The Sealey Challenge: Behind the Wheel

Janet Wong's BEHIND THE WHEEL sits against red brick and fading grout and gray cement by a black wrought iron fence.
Behind the Wheel

Today wasn’t a great day: when my focus is too much on pain, I can’t focus too well on anything else, and I set aside more than one book because this was not the right day. Then I finally picked up Janet Wong’s 1999 Behind the Wheel: Poems About Driving, and I guess today was the right day for Behind the Wheel.

I’ve seen Behind the Wheel described as young adult poetry, and I guess I can see that: it’s definitely written with an eye towards folks who are hitting the road from behind the wheel rather than beside it (or in the back seat rather than the driver’s). While I feel that A Suitcase of Seaweed is, beyond a doubt, a book for all ages, I think that Behind the Wheel is much more rooted in a young audience. Which doesn’t mean you won’t enjoy it! Just be aware that there are a few times when Wong, usually so deft, veers slightly off into morality play territory. (To be fair, I’m pretty sure all our parents put on a morality play when we first started to drive, so there’s that.)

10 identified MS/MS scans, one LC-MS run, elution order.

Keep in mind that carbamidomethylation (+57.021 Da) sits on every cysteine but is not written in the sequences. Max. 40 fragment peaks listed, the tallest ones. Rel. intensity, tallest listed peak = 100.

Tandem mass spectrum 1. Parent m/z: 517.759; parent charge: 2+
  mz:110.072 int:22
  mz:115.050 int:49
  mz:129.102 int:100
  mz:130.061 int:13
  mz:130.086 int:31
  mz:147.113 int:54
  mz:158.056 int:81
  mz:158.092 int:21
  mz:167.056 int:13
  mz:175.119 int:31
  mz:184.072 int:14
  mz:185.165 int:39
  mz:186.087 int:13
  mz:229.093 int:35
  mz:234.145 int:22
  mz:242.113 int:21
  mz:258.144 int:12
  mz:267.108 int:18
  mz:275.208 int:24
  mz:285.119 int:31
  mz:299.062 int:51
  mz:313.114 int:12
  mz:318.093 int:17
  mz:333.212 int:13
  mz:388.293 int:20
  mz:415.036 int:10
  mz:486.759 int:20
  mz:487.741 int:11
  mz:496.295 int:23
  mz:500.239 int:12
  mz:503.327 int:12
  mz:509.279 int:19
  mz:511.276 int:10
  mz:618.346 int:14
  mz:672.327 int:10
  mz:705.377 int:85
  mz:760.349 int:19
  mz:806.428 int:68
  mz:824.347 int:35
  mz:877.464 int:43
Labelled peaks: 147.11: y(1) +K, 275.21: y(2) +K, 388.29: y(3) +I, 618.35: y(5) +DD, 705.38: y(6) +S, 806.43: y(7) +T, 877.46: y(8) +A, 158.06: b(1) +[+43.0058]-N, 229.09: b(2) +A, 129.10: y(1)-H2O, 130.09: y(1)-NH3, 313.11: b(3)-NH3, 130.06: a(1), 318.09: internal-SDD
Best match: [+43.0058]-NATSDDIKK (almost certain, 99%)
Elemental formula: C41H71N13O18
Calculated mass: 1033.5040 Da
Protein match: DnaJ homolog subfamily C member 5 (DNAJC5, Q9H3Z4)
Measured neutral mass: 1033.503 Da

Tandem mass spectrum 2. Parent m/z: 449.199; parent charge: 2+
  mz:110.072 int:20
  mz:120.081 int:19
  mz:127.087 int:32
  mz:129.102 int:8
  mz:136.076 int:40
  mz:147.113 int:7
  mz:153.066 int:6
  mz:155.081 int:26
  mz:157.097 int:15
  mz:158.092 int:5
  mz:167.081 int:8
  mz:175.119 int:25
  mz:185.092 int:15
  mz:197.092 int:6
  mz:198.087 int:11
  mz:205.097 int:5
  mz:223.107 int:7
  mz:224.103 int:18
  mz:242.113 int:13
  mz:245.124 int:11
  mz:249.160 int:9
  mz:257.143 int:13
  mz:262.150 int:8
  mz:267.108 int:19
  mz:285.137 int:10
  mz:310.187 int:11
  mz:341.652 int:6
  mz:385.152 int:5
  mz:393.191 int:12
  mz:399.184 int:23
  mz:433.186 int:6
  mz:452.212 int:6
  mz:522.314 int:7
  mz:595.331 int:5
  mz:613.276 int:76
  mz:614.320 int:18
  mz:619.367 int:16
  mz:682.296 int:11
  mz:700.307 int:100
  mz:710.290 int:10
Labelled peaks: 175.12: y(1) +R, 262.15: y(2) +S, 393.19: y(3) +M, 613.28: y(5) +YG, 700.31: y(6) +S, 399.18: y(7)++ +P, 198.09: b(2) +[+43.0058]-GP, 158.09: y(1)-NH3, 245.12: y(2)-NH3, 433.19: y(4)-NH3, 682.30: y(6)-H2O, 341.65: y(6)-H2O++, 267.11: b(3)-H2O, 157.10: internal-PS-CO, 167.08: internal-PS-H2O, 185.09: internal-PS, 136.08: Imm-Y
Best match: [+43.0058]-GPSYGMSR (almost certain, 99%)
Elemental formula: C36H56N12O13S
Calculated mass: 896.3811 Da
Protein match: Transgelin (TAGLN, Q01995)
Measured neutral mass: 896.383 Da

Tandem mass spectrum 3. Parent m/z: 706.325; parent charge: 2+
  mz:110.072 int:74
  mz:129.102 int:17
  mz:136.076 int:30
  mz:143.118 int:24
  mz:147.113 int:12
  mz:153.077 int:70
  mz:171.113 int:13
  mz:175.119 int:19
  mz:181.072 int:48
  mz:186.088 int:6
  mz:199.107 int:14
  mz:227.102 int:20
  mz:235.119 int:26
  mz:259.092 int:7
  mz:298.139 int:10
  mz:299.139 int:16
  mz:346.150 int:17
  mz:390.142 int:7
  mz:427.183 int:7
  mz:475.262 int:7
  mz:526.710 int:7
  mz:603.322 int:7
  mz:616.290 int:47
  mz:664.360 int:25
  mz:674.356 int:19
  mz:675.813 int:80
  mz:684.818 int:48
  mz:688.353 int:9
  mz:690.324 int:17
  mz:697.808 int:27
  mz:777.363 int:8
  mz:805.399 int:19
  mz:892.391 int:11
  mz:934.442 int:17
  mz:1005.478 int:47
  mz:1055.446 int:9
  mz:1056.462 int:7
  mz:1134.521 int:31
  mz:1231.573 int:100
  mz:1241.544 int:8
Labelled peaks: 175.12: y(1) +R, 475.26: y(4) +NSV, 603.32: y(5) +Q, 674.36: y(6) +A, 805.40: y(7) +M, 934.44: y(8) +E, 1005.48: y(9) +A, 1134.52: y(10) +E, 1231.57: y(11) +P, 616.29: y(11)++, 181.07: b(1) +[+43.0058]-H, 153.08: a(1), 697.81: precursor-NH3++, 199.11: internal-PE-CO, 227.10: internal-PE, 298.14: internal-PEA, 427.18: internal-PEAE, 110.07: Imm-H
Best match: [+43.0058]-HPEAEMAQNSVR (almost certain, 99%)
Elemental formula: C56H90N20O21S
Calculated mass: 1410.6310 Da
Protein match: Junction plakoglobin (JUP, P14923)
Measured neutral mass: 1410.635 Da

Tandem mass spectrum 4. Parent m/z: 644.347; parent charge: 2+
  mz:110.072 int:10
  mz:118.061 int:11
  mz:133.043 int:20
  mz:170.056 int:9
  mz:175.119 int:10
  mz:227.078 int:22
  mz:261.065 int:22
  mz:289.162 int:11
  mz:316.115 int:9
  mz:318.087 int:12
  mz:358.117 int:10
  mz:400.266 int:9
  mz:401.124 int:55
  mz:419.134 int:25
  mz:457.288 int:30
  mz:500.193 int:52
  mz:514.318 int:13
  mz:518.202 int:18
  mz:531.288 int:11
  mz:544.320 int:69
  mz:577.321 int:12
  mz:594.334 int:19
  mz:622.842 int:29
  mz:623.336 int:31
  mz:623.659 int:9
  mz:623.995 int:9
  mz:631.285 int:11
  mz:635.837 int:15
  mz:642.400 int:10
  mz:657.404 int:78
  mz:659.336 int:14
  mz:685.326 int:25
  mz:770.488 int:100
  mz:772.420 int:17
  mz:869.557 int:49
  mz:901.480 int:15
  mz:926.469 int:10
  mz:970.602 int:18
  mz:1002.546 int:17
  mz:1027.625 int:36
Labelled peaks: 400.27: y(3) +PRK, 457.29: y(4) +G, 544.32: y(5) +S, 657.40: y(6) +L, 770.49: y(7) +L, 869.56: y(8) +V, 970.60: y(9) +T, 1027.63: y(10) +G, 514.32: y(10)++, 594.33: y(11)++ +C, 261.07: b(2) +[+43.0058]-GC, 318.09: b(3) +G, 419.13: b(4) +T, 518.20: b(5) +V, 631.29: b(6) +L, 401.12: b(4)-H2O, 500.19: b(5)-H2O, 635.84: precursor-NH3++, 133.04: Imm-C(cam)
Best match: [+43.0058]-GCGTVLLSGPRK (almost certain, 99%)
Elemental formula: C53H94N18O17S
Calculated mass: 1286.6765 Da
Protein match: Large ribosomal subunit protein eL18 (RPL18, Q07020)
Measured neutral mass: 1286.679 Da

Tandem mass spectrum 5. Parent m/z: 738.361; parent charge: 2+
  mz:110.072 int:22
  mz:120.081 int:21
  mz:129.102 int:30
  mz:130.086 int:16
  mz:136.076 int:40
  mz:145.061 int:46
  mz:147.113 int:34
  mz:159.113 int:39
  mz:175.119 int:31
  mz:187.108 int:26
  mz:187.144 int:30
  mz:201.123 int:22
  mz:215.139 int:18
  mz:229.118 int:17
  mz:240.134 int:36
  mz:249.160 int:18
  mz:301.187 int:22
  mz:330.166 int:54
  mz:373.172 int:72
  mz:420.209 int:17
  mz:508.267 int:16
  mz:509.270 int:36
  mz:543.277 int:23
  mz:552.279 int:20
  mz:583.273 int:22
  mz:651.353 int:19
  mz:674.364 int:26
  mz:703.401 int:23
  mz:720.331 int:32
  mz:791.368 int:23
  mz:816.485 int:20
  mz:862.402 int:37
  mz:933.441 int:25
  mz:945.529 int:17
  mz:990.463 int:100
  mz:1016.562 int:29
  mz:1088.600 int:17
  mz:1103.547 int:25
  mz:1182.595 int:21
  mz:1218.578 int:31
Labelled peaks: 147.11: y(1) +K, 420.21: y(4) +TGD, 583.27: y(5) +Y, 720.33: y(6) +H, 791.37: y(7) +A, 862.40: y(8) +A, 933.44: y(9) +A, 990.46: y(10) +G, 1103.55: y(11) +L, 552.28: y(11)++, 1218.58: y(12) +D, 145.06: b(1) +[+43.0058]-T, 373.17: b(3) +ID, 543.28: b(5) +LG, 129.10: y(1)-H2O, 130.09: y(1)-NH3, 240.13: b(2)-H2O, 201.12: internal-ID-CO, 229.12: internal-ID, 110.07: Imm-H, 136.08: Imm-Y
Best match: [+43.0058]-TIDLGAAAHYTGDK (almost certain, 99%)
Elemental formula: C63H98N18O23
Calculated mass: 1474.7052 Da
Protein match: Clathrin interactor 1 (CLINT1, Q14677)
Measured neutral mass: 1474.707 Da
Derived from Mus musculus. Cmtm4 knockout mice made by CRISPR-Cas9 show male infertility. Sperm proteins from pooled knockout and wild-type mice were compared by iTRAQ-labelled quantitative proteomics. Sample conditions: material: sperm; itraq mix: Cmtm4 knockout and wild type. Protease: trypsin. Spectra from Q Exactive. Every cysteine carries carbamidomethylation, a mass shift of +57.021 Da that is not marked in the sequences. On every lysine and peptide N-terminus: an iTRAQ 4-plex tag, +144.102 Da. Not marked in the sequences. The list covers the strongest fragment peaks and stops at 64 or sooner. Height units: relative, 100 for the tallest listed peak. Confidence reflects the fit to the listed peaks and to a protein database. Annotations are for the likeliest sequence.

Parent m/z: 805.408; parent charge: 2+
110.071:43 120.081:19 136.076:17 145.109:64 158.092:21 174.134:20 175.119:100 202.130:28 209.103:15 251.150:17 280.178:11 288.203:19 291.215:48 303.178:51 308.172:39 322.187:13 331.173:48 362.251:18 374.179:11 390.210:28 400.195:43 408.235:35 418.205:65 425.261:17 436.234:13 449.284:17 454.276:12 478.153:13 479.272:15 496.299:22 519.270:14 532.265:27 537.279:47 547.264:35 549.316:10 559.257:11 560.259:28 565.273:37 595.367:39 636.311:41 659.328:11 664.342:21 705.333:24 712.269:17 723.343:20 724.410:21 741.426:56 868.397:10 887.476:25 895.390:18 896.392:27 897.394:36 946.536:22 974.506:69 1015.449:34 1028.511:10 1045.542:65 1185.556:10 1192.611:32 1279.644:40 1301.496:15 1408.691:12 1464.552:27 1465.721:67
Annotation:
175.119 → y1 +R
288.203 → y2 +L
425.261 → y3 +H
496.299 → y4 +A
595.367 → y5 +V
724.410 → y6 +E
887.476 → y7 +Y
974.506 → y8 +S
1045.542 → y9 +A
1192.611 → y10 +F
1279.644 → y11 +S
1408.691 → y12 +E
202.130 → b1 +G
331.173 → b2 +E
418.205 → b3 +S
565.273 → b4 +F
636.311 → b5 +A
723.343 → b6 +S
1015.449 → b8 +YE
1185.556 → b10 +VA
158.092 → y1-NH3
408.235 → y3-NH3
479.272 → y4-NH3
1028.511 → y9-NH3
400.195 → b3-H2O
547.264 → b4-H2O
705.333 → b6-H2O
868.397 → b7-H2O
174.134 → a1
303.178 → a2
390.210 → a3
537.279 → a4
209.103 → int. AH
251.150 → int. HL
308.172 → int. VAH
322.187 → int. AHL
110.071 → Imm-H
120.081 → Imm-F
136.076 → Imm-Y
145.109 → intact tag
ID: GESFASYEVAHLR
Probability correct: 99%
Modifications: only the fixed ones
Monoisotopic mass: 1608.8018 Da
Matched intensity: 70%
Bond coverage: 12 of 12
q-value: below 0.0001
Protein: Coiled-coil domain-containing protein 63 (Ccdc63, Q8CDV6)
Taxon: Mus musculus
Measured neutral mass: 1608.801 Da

Parts of Behind the Wheel are laugh out loud funny, which was great for me today: I could definitely concentrate on that. Parts of it almost made me cry. “Grandmother’s Car” can be read a lot of different ways, I think, but as I read it, I thought of all the ways in which women have been locked away and kept hidden, both by patriarchal customs and by the misogyny and racism of our white supremacist culture. “One night, after her bath, she sits me down, / says, I am going to buy you a car. / Buy you a car, tears in her eyes,” Wong writes, and says that she knows her grandmother is saving every penny she can “so I can go places / on my own.”

In the mood for poetry about learning how to drive? About the heady excitement, and the horror, and what happens if you pump anti-lock brakes? (And yeah I totally laughed at that one.) Want to relive your own horrifying ascent to the driver’s side through your parents’ moralizing tales, filtered through someone else’s words? Then you might enjoy Behind the Wheel! I know I’ll think of “Grandmother’s Car” a lot, myself, because I’ve known women like Grandmother, and I know them still.

A car can be scary as hell, and dangerous as only a several-ton machine can be, but it can also mean freedom.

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